As per guidelines for coroner’s inquests, the jury was to view the body and judge their verdict on their observations as well as on the witness depositions and postmortem report. This raises specific questions about the value of medical witnessing, which Thomas Wakley argued was essential for a proper investigation. Yet the cause of death was only one aspect of the case—the other being, of course, whether blame should be assigned to the practitioners involved in the case. Wakley complained that although Hall died on Saturday morning, no notice of his death was sent by Dr. Turnbull or Mr. Lyon to the summoning officers of the district. Inspector Sampson Campbell of the East Division of Police even testified that he did not hear of the death until Sunday evening, after being told by a Mr. Bye (possibly Hall’s employer) that a death had occurred in Turnbull’s practice of rather suspicious circumstance sand he requested Campbell to investigate.
At the inquest, Wakley asked Turnbull and Lyon to provide some explanation of their conduct; Turnbull admitted the death occurred at his residence, but denied blame, remarking that he wasn’t aware of the death until three hours after it happened; Lyon, on the other hand, argued that Turnbull was perfectly aware of the circumstances and was in the next room attending to gentlemen, when Hall expired. The case also raised confusion, due to conflicting witness reports claiming that it was Hall himself who set the fourth and final charge instead of Lyon (who gave the first three) thus being responsibility for his own death.
Continue reading Monday Series: Inquest into a Surgical Procedure IV
Charles Spradbrow also witnessed Joseph Hall in perfectly good health on Saturday June 22, having had seen him at Turnbull’s ten or twelve times on occasion to be treated for deafness, and was “always very anxious to use the instrument.” Several other individuals—as many as thirty, according to some reports—were also at Turnbull’s that Saturday, awaiting their turn to be treated for deafness. As Spradbrow testified, sometime around 10 o’clock, Hall filled up the air pump as full as possible, having become familiar with the set-up process from his previous visits. He also assisted Hall and Mr. Lyon, Turnbull’s surgical assistant, in setting up the instruments for catheterization, including connecting catheter to the pump. Spradbrow emphasized that both he and Hall were following the Lyon’s directions. Once the instruments were setup accordingly, Hall seated himself and Lyon inserted the catheter into Hall’s nostril and began to proceed with the process:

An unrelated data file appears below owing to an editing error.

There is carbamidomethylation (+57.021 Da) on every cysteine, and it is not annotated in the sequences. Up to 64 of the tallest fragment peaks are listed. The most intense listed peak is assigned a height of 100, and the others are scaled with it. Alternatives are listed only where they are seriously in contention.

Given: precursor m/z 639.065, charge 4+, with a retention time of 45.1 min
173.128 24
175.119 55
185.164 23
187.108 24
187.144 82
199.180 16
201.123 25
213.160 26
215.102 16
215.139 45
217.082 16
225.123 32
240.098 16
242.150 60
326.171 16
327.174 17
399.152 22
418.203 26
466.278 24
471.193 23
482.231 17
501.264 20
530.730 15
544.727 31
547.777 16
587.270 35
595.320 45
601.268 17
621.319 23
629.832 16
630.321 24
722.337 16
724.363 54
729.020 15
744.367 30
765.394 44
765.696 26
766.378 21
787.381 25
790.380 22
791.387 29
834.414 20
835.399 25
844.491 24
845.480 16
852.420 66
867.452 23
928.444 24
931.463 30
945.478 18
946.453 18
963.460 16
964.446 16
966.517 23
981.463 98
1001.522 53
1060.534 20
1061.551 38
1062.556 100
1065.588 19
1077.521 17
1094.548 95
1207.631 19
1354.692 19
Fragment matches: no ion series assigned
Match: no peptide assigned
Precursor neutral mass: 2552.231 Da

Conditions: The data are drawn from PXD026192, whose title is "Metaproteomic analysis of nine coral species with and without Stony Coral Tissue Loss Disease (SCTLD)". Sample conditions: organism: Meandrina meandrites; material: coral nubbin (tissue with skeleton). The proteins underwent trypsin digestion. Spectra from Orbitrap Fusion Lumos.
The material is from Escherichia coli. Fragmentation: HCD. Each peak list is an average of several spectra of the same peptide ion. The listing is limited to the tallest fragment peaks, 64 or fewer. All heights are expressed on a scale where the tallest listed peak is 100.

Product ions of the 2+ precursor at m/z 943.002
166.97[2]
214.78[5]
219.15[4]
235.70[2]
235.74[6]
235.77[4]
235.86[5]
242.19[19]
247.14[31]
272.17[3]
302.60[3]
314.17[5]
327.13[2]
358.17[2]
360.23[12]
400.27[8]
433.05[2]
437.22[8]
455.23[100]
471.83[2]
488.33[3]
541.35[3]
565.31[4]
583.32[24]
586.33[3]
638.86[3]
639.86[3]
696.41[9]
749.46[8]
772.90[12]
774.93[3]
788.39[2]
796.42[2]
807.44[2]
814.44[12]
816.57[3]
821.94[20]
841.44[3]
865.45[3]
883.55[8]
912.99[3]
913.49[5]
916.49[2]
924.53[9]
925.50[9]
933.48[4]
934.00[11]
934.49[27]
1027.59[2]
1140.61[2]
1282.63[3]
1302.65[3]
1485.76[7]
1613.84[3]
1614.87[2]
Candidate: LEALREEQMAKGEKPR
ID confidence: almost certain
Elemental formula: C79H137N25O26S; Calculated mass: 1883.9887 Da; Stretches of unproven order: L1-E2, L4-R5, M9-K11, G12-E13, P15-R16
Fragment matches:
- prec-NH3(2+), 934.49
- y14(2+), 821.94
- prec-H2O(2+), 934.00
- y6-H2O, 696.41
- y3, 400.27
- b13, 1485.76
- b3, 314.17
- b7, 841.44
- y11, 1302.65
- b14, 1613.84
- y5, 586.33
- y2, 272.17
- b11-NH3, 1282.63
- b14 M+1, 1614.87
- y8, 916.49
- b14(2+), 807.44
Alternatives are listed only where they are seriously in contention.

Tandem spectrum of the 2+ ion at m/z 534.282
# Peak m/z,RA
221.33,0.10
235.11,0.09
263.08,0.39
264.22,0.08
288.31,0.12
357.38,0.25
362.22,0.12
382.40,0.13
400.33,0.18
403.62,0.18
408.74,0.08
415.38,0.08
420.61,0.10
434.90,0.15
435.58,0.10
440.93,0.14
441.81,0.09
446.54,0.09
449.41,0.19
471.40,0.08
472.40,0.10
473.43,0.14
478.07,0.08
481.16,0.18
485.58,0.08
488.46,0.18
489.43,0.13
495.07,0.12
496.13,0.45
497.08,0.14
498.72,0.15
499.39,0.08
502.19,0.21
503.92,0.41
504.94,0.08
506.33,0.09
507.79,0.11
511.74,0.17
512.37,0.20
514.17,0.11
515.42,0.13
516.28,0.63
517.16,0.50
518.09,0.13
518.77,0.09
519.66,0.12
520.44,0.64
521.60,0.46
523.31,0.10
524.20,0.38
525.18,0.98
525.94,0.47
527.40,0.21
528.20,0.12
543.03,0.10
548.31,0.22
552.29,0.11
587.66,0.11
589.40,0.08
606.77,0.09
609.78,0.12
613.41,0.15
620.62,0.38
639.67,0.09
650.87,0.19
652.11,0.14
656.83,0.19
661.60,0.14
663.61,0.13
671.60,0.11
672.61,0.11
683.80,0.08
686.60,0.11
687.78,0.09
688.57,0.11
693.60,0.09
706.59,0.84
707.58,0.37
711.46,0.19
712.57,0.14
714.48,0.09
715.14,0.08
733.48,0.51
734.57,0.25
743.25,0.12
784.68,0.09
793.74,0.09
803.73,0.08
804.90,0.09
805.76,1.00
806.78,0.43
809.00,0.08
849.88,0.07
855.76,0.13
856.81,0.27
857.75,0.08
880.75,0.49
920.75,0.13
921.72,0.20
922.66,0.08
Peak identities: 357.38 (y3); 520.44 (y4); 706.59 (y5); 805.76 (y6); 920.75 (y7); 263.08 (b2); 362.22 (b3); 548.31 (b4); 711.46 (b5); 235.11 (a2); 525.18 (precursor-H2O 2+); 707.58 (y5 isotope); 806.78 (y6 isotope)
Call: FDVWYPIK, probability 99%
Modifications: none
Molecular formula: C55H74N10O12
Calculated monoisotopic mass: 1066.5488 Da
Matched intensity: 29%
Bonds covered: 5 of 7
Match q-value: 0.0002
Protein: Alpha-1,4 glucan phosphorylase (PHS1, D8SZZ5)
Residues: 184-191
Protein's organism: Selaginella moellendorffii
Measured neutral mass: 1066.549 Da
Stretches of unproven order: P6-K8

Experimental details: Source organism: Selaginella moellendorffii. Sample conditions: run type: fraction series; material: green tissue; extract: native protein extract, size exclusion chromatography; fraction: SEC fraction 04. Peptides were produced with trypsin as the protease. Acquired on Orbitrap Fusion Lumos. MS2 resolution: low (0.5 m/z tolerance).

Continue reading Monday Series: An Inquest into a Surgical Procedure II
Ah, yes, Dear Reader…I have a treat for you for this Monday’s Series! This is something I’ve been researching for the past three years and part of the paper I presented at the Meeting of the Three Societies last summer.
I wrote earlier about the inquest into Alexander Turnbull’s practice following the death of his patient, 68-year-old William Whitbread after a procedure involving Eustachian tube catheterization. While the Whitbread inquest ceased to attract significant public attention to draw attention to Turnbull’s status as a practitioner, or on safety of Eustachian tube catheterization, the death of eighteen-year hold Joseph Hall was another story. The case raised considerable more attention amongst the public and medical practitioners, than that of Whitbread’s; daily newspapers reported the case with immense details from the proceedings and depositions and the case’s medical attributes were even discussed in The Lancet. Hall’s death on Saturday June 22 was strikingly similar that that of Whitbread’s only a few days earlier: he had been plagued with a constant irritation in his ear and headed to Turnbull for continuous treatments, and died following the application of catheterization. What made this case different than the first to merit such public and professional interest?
Continue reading Monday Series: An Inquest into a Surgical Procedure I